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An innovation hub for the woolgrowers of Australia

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02.06.2023 Source: AWEX
AWEX EMI 1209 -5
Micron 17 2078 +15
Micron 18 1758 +33
Micron 19 1528 +1
Micron 20 1406 +8
Micron 21 1353 -11
Micron 22 1295n -24
Micron 26 522n -20
Micron 28 317 -6
Micron 30 288 -4
Micron 32 237 +2
MCar 738 -23
Education, Extension and Promotion
Education, Extension and Promotion is one of the pillars of the Flystrike RDEEC Plan. It has an aim of “adoption of best practice strategies to improve lifetime welfare of sheep, reduce reliance on mulesing and support transparency in the supply chain”.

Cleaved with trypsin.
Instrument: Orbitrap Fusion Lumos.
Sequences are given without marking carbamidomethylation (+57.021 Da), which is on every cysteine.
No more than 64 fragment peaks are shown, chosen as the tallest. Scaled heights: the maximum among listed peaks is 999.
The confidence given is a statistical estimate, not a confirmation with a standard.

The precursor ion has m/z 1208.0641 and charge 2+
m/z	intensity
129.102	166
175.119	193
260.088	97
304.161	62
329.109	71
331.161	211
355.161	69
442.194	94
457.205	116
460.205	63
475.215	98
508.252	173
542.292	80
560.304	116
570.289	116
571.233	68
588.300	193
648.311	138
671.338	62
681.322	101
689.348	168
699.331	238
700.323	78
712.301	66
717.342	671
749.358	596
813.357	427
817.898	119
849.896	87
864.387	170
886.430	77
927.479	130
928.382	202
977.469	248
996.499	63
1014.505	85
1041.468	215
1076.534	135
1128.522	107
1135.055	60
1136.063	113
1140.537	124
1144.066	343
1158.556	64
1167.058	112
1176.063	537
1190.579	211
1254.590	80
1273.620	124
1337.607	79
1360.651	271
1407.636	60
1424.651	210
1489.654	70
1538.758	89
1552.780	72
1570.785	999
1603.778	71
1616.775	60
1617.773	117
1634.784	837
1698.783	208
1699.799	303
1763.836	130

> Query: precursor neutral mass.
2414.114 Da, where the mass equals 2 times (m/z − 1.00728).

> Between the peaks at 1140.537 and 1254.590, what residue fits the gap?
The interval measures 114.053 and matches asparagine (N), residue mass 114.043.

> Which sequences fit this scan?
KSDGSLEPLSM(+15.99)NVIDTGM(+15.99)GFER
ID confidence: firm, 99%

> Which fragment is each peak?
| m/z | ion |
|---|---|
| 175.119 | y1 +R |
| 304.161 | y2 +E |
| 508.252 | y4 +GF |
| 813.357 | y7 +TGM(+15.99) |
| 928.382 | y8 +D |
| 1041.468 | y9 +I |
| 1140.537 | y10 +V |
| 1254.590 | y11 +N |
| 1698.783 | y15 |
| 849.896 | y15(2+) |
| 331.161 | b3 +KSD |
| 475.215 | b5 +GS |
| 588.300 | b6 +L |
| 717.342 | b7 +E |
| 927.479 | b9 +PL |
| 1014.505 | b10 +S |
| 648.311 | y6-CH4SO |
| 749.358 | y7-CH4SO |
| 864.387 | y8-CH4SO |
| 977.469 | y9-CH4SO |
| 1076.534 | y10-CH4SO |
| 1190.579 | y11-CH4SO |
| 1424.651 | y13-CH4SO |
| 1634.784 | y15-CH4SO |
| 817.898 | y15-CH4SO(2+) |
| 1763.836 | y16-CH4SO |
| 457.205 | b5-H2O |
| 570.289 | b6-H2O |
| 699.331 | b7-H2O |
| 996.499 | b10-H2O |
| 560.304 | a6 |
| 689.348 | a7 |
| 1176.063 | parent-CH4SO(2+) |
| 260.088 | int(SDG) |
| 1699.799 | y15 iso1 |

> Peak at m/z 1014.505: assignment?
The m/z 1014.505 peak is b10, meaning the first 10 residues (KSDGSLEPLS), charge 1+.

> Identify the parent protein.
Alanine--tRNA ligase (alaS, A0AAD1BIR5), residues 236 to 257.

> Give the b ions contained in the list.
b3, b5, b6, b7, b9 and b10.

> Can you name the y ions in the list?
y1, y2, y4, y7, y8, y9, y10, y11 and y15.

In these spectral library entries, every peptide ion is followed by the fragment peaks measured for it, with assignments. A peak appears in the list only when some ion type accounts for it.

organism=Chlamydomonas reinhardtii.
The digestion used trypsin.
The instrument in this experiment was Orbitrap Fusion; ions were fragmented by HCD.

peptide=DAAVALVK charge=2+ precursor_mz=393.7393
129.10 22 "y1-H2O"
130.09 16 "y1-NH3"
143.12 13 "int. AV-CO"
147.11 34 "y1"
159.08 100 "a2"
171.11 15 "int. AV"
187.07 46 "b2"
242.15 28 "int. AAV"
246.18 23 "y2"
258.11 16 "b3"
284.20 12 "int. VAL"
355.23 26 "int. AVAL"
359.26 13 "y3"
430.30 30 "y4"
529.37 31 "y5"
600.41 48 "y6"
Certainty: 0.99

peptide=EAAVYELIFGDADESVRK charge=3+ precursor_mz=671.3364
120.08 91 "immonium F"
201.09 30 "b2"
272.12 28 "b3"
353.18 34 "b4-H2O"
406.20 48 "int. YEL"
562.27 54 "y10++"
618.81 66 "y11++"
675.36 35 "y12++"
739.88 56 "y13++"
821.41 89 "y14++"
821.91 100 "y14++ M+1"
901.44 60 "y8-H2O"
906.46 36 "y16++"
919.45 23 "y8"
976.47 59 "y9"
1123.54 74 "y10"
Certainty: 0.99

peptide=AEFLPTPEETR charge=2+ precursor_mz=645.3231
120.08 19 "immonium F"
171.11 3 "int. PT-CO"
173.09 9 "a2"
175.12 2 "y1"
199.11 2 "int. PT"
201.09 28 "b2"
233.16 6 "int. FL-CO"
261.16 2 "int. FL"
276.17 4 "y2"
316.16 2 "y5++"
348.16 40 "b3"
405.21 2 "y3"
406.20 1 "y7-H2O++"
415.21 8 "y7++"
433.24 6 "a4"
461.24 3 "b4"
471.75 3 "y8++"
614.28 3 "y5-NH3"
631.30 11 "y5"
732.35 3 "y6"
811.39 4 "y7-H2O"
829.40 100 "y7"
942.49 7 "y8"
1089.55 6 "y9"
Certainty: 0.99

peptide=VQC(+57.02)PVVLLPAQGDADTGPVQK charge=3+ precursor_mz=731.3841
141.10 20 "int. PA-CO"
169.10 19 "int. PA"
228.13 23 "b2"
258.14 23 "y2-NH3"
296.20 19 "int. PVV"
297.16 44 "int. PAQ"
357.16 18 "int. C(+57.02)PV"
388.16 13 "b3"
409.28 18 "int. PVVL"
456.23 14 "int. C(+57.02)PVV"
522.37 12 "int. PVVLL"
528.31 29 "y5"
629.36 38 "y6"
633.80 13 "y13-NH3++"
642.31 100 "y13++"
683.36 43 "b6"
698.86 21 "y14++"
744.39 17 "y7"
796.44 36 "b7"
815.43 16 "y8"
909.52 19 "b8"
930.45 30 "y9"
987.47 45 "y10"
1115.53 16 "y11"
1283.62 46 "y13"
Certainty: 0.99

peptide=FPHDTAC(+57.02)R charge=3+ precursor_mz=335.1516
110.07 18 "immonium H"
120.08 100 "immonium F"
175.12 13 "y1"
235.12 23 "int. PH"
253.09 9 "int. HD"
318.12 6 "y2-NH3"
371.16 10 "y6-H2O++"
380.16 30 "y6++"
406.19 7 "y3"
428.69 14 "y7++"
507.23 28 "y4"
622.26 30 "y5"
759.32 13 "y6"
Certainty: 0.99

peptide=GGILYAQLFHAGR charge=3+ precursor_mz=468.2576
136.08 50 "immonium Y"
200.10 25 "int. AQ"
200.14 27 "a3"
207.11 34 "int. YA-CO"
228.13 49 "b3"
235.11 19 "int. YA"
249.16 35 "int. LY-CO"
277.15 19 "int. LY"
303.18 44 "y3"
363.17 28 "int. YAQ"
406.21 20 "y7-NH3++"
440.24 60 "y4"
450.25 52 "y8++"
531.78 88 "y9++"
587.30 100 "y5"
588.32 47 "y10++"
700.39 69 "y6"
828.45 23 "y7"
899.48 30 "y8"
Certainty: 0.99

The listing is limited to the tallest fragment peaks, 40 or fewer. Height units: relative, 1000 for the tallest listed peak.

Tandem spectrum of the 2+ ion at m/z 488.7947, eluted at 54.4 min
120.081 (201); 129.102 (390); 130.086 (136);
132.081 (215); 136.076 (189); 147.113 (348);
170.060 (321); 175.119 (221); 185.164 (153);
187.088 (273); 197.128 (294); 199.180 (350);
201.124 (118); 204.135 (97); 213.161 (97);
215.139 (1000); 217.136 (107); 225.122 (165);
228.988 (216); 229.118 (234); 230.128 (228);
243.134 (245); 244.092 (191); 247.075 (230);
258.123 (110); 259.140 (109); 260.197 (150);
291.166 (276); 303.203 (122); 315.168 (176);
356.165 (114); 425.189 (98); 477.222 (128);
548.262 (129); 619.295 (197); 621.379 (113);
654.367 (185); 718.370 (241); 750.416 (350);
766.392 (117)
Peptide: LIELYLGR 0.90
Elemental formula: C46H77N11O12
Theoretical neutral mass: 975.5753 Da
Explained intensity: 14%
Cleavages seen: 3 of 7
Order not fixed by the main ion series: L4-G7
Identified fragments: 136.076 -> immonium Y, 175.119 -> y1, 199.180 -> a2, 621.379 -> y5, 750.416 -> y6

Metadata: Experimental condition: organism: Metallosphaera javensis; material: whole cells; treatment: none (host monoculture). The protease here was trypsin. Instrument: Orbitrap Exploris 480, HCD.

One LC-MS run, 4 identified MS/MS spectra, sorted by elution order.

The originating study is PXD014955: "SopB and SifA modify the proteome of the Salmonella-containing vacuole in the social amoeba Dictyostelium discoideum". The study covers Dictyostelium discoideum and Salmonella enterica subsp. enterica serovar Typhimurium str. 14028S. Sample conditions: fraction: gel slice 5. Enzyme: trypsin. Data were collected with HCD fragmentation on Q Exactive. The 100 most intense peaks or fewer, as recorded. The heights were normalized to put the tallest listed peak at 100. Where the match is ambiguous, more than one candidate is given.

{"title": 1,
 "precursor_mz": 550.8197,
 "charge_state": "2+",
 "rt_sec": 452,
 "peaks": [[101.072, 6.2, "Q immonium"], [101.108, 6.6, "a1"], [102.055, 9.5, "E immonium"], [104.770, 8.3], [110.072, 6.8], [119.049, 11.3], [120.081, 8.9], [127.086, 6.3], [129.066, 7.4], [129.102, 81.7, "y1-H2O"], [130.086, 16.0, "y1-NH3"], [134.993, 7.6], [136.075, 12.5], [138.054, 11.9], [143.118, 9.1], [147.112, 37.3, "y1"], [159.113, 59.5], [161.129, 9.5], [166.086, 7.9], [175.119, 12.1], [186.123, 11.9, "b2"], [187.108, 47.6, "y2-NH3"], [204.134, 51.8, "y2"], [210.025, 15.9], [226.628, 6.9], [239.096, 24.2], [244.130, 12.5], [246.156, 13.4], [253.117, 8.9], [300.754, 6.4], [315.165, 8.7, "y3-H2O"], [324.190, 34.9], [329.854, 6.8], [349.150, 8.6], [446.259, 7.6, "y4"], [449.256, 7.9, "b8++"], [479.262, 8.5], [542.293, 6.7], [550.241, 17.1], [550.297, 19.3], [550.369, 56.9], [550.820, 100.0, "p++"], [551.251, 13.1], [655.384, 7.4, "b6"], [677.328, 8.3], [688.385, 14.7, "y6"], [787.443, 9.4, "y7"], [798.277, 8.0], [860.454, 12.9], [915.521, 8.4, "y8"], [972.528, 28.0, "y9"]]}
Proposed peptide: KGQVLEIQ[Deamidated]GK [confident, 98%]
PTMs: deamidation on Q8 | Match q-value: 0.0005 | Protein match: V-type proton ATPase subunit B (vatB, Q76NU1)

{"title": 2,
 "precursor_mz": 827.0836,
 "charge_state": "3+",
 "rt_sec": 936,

Australian woolgrowers operate under a wide range of sheep type, environment and farm business priorities. The breech flystrike causal web highlights the complexities of the task Australian woolgrowers face with respect to managing this significant disease and the challenges involved in identifying solutions that meet the diverse range of sheep type, environment and farm business priorities under which they operate. Accordingly, Australia’s woolgrowers have adopted a complex integrated pest management approach to reducing the risk of flystrike to ensure the best lifetime welfare of their sheep. Along with best practice mulesing, key flystrike management tools utilised to reduce the risk of flystrike on-farm, include:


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Short optimal timing of lambing periods to support improved management


Breeding for low wrinkle, low dags, low urine stain, low breech wool cover, low fleece rot and poll